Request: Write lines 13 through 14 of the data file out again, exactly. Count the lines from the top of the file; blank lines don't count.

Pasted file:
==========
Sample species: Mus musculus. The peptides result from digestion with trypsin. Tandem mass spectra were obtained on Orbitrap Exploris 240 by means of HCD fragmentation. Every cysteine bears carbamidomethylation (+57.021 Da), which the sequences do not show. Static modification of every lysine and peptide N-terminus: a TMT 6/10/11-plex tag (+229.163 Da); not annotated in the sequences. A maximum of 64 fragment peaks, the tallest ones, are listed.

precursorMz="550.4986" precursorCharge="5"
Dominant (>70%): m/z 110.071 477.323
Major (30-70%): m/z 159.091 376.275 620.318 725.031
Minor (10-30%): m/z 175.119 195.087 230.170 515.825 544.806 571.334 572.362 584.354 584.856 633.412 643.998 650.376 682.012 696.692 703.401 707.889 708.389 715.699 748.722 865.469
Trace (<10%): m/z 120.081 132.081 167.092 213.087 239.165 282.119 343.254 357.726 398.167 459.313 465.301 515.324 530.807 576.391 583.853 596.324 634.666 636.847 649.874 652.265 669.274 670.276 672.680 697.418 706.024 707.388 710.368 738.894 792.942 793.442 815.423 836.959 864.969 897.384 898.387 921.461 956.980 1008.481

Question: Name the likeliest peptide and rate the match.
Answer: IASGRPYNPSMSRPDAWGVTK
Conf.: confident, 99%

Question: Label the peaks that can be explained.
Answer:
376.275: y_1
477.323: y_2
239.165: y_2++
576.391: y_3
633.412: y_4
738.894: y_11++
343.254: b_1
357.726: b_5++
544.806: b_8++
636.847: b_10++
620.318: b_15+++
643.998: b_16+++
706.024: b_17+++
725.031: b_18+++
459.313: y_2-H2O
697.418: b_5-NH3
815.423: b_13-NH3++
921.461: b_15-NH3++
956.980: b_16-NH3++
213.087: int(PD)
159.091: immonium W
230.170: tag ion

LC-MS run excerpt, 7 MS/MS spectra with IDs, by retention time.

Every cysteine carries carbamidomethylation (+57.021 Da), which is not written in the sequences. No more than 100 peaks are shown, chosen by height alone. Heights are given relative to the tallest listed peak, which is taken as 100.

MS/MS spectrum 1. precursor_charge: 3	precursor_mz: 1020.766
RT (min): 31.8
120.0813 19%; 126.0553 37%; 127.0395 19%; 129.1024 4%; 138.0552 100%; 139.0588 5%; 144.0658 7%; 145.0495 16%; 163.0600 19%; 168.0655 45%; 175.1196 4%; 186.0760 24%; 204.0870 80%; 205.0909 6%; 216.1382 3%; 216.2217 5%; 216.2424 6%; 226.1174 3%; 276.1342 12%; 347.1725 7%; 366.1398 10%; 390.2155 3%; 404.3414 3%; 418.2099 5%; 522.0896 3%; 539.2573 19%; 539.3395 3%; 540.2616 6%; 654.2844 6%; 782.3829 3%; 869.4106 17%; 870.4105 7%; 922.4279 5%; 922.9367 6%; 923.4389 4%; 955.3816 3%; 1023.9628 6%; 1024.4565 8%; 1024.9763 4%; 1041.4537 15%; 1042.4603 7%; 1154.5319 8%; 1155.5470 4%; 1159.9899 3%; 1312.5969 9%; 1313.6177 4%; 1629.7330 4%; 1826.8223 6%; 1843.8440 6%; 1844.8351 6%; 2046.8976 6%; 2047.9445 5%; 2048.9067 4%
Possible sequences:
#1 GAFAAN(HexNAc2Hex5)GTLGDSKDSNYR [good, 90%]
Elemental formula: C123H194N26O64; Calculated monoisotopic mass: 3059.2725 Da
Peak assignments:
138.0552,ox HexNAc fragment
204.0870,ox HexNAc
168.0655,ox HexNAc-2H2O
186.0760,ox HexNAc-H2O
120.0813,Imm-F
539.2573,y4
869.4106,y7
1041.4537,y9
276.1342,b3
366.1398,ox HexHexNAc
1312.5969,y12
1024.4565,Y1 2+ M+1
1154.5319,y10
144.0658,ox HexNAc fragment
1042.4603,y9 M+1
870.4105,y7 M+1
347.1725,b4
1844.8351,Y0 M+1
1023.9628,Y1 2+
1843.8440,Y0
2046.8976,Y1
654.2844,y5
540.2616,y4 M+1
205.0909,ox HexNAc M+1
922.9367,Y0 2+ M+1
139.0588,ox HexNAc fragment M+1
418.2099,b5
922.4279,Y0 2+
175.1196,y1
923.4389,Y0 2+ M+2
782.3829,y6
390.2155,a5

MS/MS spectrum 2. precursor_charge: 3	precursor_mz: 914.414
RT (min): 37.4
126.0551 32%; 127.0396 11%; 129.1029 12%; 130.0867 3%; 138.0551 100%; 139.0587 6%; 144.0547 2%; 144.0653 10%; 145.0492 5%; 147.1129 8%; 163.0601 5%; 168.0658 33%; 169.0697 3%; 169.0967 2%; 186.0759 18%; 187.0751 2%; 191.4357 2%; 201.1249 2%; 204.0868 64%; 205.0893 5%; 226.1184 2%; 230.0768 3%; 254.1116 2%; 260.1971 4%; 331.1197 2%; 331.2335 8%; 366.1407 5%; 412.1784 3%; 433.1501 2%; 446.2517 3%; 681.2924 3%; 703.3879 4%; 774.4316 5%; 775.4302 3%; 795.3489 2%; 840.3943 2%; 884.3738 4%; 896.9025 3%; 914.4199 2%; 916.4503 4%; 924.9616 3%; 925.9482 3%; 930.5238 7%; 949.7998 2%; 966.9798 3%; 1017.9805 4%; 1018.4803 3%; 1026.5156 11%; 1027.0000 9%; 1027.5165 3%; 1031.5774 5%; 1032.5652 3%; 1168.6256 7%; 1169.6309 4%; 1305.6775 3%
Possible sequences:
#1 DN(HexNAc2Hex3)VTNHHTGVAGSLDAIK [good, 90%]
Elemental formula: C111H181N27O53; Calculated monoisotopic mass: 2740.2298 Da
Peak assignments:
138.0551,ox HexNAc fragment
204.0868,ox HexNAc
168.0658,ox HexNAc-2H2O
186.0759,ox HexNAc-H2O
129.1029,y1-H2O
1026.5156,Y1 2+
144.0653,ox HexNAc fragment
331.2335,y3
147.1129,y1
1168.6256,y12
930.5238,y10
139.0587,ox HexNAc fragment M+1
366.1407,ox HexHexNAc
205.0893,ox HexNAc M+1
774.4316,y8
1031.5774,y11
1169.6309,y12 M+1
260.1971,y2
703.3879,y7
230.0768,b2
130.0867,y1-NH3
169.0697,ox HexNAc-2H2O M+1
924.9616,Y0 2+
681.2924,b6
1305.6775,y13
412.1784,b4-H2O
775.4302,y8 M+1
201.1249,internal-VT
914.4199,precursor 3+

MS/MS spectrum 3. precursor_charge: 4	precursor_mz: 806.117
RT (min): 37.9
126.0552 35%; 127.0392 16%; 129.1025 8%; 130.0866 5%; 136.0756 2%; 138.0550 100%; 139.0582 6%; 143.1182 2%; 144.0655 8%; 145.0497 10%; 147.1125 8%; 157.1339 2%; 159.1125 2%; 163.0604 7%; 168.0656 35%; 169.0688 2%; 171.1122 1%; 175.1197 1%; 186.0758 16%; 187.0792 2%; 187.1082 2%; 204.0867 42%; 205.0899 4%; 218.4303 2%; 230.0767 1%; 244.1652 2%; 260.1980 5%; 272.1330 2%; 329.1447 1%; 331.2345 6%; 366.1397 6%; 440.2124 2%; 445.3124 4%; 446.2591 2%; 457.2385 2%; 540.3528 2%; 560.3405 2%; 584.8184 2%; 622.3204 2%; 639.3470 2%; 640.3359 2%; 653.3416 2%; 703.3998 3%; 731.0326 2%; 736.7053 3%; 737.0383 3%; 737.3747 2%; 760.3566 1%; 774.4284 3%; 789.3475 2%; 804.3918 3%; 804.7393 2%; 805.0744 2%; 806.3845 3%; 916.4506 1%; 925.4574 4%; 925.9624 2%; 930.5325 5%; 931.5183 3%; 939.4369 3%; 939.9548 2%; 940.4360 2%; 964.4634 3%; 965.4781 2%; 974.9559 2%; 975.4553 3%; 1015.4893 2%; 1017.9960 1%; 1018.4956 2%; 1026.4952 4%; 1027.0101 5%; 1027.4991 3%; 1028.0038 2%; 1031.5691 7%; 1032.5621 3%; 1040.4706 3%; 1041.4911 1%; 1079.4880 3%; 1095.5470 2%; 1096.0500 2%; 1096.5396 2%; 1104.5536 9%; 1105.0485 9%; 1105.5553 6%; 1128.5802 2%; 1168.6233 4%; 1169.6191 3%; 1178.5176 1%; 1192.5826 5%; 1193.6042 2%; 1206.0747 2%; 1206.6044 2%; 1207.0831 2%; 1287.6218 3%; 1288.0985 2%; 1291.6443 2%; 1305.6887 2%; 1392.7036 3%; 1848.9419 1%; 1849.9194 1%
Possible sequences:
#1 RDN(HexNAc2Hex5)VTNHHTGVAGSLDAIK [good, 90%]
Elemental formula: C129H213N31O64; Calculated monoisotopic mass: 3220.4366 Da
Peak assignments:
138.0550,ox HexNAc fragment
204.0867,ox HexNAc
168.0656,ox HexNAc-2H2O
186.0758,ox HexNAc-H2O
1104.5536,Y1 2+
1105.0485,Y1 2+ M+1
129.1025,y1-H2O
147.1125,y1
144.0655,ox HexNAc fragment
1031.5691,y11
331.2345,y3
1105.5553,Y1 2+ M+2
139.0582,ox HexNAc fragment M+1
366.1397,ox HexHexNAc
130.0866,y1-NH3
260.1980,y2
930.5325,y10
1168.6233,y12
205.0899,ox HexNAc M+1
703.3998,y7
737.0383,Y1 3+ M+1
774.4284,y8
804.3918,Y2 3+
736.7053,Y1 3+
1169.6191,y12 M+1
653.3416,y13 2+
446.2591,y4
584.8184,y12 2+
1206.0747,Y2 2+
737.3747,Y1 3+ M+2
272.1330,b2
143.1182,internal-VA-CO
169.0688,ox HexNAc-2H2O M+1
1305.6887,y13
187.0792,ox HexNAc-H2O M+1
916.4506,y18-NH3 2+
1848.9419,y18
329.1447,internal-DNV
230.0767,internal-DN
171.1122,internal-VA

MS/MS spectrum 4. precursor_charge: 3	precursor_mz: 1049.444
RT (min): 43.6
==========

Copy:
477.323: y_2
239.165: y_2++